Learning by Suffering? Patterns in Flu Shot Take-up
An annual flu shot is one of the least controversial and most widely-recommended preventative health measures. In spite of such advice, only a fraction of those who are suggested to get a flu shot actually receive it. We focus on past personal outcomes to understand how individual learning in influences patterns over time using medical claims for a 5% panel sample of Medicare FFS beneficiaries. We find that individuals learn from personal suffering from flu and such learning is conditional on whether they have taken a flu shot in the same flu season. If they did not take a flu shot, having the flu later on encourages them to get the flu shot next year. But if they had the flu shot and still got the flu, their likelihood of getting a flu shot next year is significantly reduced. The 2009 outbreak of bird flu does not break the qualitative pattern of “learning by suffering” but it does change the strength of learning.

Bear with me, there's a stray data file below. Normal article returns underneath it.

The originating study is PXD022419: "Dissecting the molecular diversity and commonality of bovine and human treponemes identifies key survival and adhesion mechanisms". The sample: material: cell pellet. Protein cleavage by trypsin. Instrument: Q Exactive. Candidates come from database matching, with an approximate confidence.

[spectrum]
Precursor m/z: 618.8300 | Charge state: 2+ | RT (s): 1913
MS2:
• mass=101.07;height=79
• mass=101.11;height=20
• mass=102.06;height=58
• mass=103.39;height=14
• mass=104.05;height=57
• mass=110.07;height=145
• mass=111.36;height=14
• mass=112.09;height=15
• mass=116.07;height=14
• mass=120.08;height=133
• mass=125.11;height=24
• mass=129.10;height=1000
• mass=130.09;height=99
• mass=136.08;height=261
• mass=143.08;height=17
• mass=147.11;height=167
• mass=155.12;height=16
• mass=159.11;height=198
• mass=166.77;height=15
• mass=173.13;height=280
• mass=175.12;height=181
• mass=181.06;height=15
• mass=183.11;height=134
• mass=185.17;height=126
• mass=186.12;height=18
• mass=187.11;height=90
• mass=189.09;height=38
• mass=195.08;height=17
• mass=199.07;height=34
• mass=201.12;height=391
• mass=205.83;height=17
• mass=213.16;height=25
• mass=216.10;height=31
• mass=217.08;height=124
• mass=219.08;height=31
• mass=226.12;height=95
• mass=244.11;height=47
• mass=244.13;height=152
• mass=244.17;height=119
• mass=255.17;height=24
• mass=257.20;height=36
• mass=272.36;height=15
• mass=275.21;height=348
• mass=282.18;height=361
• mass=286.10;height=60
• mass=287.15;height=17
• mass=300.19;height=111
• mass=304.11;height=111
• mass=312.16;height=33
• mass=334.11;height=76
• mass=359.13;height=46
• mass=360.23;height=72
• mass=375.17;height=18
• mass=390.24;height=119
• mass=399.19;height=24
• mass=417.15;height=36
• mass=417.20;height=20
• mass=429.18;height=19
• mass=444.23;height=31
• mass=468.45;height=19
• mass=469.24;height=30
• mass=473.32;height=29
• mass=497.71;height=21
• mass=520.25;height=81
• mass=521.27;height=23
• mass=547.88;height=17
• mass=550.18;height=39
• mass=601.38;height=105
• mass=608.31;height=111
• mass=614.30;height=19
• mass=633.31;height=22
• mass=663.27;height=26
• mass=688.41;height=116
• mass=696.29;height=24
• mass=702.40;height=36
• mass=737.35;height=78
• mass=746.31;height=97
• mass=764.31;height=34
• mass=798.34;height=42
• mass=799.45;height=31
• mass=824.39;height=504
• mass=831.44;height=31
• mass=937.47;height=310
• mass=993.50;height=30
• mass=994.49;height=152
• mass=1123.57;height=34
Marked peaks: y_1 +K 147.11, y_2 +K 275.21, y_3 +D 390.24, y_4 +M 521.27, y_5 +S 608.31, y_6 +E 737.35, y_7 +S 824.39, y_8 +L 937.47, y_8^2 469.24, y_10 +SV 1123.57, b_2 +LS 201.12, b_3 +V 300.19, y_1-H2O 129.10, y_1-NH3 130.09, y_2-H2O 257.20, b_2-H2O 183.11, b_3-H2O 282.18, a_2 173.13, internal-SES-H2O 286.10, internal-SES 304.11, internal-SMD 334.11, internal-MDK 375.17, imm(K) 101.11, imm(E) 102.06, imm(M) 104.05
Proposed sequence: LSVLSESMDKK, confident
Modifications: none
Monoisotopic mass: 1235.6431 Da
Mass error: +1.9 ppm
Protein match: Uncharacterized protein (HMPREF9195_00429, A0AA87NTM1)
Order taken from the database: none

We thank Lenisa V Chang and participants at the 2016 ASHEcon conference for helpful comments, and the Federal Trade Commission for research support. All errors are ours. The views expressed herein are those of the authors and do not necessarily reflect the views of the National Bureau of Economic Research.